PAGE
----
Electronic lock benefits
There are many benefits to using electronic locks, whether card-based or more advanced to cater for smartphones. Combrinck explains that for hotels it is all about securing their guests and their belongings, as well as securing the hotel’s assets. It also gives the guests a sense of security to know that they can treat their room as a secure ‘home away from home’.
An added benefit of electronic locks is auditability. Du Toit says ‘old type’ electronic locks use magnetic strip cards that leaves a record of who entered when, but with mobile phones and smart vehicle keys, these cards can be wiped by being in close proximity to these devices and they will stop working, creating frustration for guests as they must go back to the front desk to have it re-keyed.
“With RFID cards and mobile technology as the new key, this problem is solved and allows for more flexibility. Both RFID and mobile applications can be used for more than just opening the door, and this allows companies to implement other features on the card and phone application, e.g. cashless vending, meeting room bookings, advertising and many more depending on the hotel’s offering.”
For guests, having the peace of mind that their hotel room is safe is a key factor. Guests can ask the hotel operator to check who entered their room on a specific date in the event of an incident, where it is not possible using a mechanical key. When using a mobile phone to access the room you can get extended stay or re-rooming to another room by just calling the front desk instead of walking down to reception.
However, while mobile access is getting more popular in European and US markets, Combrinck says that locally the hotels like to keep with what they know. “We believe the card systems are here to stay for at least the next 10 years in developing countries.”
As for using the cloud to manage locks, Du Toit says SALTO offers solutions that are cloud- and server-based that can be managed as a service through the Internet. It is for this reason that mobile solutions with NFC and Bluetooth are so popular. For example, when management companies manage multiple rooms across multiple properties, it is always a struggle to get a key to the guest as these companies don’t always have a fixed reception.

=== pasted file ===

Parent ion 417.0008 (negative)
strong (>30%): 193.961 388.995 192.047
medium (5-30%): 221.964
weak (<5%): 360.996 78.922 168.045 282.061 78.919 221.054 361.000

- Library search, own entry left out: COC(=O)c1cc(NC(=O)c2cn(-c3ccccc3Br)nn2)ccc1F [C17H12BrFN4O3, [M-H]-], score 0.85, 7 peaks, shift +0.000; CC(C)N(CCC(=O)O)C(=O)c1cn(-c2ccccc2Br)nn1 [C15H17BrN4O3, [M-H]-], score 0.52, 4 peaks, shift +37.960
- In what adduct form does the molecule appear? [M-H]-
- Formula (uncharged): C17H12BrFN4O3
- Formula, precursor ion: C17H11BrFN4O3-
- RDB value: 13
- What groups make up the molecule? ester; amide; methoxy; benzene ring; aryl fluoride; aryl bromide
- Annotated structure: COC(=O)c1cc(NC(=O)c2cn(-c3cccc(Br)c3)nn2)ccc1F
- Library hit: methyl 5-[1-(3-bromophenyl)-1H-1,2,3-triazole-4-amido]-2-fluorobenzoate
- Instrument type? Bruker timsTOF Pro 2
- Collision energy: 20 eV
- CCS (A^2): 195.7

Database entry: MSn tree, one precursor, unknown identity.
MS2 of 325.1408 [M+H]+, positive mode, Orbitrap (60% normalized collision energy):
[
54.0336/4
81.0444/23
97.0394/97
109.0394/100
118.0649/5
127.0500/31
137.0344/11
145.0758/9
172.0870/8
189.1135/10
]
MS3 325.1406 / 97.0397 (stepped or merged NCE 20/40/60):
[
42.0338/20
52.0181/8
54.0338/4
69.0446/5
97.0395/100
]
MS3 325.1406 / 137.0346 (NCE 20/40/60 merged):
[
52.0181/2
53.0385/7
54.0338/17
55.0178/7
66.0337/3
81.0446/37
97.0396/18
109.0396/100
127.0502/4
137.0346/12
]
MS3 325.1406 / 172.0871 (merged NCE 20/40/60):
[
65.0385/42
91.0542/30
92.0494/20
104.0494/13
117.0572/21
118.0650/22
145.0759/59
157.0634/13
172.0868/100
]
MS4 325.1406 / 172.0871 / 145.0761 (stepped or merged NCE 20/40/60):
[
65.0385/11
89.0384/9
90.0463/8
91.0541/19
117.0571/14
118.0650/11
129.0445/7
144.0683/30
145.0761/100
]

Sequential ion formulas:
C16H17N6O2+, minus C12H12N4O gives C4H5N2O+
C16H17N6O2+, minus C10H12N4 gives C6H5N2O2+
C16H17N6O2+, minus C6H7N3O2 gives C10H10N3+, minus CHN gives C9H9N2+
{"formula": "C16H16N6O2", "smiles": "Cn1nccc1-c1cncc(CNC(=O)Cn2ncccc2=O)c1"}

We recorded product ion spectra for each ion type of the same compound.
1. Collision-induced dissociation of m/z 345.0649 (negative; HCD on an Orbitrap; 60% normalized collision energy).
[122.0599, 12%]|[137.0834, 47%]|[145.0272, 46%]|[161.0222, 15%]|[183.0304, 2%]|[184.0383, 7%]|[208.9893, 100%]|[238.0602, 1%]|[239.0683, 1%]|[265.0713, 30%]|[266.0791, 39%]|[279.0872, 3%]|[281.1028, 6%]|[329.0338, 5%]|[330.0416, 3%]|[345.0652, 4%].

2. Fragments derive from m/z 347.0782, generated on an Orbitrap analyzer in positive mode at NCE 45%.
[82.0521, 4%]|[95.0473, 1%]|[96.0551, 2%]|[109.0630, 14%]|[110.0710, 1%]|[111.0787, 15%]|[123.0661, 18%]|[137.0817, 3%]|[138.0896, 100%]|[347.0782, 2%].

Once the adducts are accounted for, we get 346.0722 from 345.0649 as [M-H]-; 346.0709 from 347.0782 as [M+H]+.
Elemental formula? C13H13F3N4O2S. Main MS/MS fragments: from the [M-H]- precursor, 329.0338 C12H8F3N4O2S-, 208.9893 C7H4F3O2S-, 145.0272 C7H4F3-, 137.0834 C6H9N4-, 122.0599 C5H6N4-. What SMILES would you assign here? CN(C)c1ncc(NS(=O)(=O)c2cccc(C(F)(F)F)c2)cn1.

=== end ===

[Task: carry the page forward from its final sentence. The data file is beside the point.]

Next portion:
“Now they can do it from the comfort of any location, so long as they have access to the Internet. These types of solutions are also growing in popularity, not just in hotels, but guest houses, rental apartments, self-catering units and more. Now you can be anywhere with a cloud-based solution and give mobile access to the guest room.”
More than a lock
Electronic systems can also integrate with other systems and services, simplifying the management of your hotel. Du Toit notes that most card systems will interface with PoS (point of sale) systems based on the UID of the card, but you can also use Smart RFID cards like Mifare to drive activities at the property. This could include paying for a meal, buying a cold drink at a vending machine, doing your laundry, using the gym, booking a meeting room. All of this can be done cashless and securely. “The options with smartcards are endless.”
Combrinck notes that with ZKTeco’s integrated systems, clients can use their room cards to also access the live access control system of the hotel, which includes the boom access in the parking areas, access to the fitness centres and also swiping for meals and other services like business centres inside the hotel.
It’s clear that electronic locks provide enormous benefits for hotels and their guests, although the extent to which new technologies are being rolled out depends on the hotel’s budget and how much interaction they want their staff to have with guests. While a DIY check-in and stay are tempting, some people still do enjoy the personal interaction of dealing with efficient hotel staff. In the end, it depends on the hotels and how far they want to integrate technology, and the different models they choose for customer interaction. It’s fair to say that technology can allow a guest to interact only with their smartphone and never even see a member of staff, but then how are people who love to complain going to feel about that?